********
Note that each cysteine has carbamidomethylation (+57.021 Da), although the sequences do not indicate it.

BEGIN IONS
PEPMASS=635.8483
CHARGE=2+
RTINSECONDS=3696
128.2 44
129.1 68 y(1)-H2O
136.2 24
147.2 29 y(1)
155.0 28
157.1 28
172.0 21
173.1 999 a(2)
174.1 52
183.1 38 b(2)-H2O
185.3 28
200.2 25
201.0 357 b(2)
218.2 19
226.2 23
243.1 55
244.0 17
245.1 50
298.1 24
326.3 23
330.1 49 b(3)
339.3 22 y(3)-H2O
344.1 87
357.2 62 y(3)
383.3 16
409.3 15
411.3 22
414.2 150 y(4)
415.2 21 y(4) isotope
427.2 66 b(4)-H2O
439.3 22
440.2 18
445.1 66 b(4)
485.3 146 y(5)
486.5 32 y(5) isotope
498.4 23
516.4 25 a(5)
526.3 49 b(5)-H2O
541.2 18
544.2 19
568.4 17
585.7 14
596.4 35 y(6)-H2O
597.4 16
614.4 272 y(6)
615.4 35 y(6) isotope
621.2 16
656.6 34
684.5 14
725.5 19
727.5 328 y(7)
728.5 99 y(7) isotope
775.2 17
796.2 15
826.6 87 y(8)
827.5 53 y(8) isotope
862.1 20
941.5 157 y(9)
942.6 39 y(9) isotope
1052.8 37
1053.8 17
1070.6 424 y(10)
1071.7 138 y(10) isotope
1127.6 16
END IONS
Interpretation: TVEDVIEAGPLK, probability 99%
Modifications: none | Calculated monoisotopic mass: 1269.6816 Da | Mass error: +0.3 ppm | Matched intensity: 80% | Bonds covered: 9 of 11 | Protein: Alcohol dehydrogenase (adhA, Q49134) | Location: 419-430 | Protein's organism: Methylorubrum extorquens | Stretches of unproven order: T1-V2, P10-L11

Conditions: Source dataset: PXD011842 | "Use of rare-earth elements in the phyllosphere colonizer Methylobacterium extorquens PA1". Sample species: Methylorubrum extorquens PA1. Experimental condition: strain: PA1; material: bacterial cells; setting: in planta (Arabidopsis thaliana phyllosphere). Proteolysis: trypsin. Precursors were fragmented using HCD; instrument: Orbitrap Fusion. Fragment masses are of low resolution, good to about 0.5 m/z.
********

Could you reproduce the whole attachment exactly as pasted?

Note that each cysteine has carbamidomethylation (+57.021 Da), although the sequences do not indicate it.

BEGIN IONS
PEPMASS=635.8483
CHARGE=2+
RTINSECONDS=3696
128.2 44
129.1 68 y(1)-H2O
136.2 24
147.2 29 y(1)
155.0 28
157.1 28
172.0 21
173.1 999 a(2)
174.1 52
183.1 38 b(2)-H2O
185.3 28
200.2 25
201.0 357 b(2)
218.2 19
226.2 23
243.1 55
244.0 17
245.1 50
298.1 24
326.3 23
330.1 49 b(3)
339.3 22 y(3)-H2O
344.1 87
357.2 62 y(3)
383.3 16
409.3 15
411.3 22
414.2 150 y(4)
415.2 21 y(4) isotope
427.2 66 b(4)-H2O
439.3 22
440.2 18
445.1 66 b(4)
485.3 146 y(5)
486.5 32 y(5) isotope
498.4 23
516.4 25 a(5)
526.3 49 b(5)-H2O
541.2 18
544.2 19
568.4 17
585.7 14
596.4 35 y(6)-H2O
597.4 16
614.4 272 y(6)
615.4 35 y(6) isotope
621.2 16
656.6 34
684.5 14
725.5 19
727.5 328 y(7)
728.5 99 y(7) isotope
775.2 17
796.2 15
826.6 87 y(8)
827.5 53 y(8) isotope
862.1 20
941.5 157 y(9)
942.6 39 y(9) isotope
1052.8 37
1053.8 17
1070.6 424 y(10)
1071.7 138 y(10) isotope
1127.6 16
END IONS
Interpretation: TVEDVIEAGPLK, probability 99%
Modifications: none | Calculated monoisotopic mass: 1269.6816 Da | Mass error: +0.3 ppm | Matched intensity: 80% | Bonds covered: 9 of 11 | Protein: Alcohol dehydrogenase (adhA, Q49134) | Location: 419-430 | Protein's organism: Methylorubrum extorquens | Stretches of unproven order: T1-V2, P10-L11

Conditions: Source dataset: PXD011842 | "Use of rare-earth elements in the phyllosphere colonizer Methylobacterium extorquens PA1". Sample species: Methylorubrum extorquens PA1. Experimental condition: strain: PA1; material: bacterial cells; setting: in planta (Arabidopsis thaliana phyllosphere). Proteolysis: trypsin. Precursors were fragmented using HCD; instrument: Orbitrap Fusion. Fragment masses are of low resolution, good to about 0.5 m/z.